by Rob Kay
For those of you old enough to remember, one of the most famous maxims of the pre-Internet computer era was that nobody ever got fired for buying IBM equipment.
IBM was always a safe, politically correct bet.
Nowadays that statement could well be applied to Magpul. Magpul has become cliché as everybody’s favorite for furniture and just about everything else. You could very well say they are the Daimler Benz of the accessories world. Not that there isn’t other good technology out there, but people feel they gotta have the name brand.
So back to Magpul. Just because everybody has to own Magpul, I decided to be the iconoclast and look at other manufacturers when building my AR. At least that’s the way I had planned until a local dealer talked me into checking out the Magpul CTR.
I decided to give my bias a rest.
The Magpul CTR aka Compact/Type Restricted is the next step up from the standard MOE buttstock– Magpul’s entry level model.
More discriminating shooters ditch the MOE because it has a tendency to wobble. What’s more, status conscious individuals know that their buddies know that it’s on the low end of the buttstock spectrum.
My dealer friend told me that the CTR had eliminated the wobble issue and I decided to find out for myself.
The verdict is in.
This buttstock is as solid as the Rock of Gibraltar. No, it’s not the fanciest, nor the most indestructable. There are no places to store batteries or ear plugs but for the guys who punch paper at the range, who cares?
If the goal is find a reasonably priced, comfortable, well engineered buttstock, then it’s hard to argue against considering a CTR.
The A-frame design will help you avoiding snags and the release latch, which is shielded within the A-frame, is a great feature. I had no accidental release latch encounters and the friction lock ensured a wobble free experience.
They use high quality materials and the cheek weld, which is one of the main things I’m looking for, was pretty darn good. I don’t think it’s as good as their higher end ACR or other models, but you gets what you pay for.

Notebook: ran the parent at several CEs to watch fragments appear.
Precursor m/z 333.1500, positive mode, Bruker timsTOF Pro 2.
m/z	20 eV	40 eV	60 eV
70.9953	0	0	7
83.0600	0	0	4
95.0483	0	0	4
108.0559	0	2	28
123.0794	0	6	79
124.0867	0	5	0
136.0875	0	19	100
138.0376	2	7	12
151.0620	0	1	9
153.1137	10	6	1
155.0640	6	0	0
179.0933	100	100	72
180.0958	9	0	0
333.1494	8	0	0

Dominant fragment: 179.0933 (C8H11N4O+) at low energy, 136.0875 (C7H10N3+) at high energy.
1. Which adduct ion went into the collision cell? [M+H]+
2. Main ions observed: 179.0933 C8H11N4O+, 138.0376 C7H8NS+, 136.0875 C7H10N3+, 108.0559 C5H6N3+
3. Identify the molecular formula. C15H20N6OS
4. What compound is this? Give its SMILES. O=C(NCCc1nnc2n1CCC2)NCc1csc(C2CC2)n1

How really tough is it? Glad you asked.
The Military Times, an excellent trade publication, did a drop test (they termed it a “bashfest”) on a number of popular buttstocks. When they dropped the CTR, “the adjustment pin wrenched out of place after the first drop, giving the stock free reign to slide along the extension. But, the friction lock held up making the stock usable for a few more drops. Subsequent abuse saw it shed the adjustment lever and finally tear the body apart at the pin socket after the fourth drop.”
If you read the Military Times article, you’ll see the CTR didn’t fare that badly compared to most of the others. Still it’s not the kind of gear you’re going to take out to the battlefield. The range, of course, is a different matter.
Our “test” lower I built was mated to a very nice Sig piston job with some HK-style Troy sights. The cheek weld ergonomics were perfect for target acquisition, which is exactly what I was hoping for.
The CTR mil-spec model I looked at, comes with a removable 0.30” rubber butt-pad. They have a larger butt-pad available, if that’s what you need, but the 5.56 round isn’t exactly a recoil devil. A longer armed friend of mine (co-writer RN Price) bought a couple of the fatter butt pads for his Magpul stocks and put them on because he wanted to shove the receiver out a bit further.
Cost-wise, I think it’s a tad overpriced. MSRP is around $80 and you can get it on Amazon for $72.67. Magpul can get away with it given their position in the marketplace. Prices are driven by demand so more power to them I suppose.
On the other hand, you can do a lot worse. You’re not getting junk and, it’s going to last. (Unless of course you drop it in an improper manner!) Of course, the same can be said for quite a few of the more expensive buttstocks.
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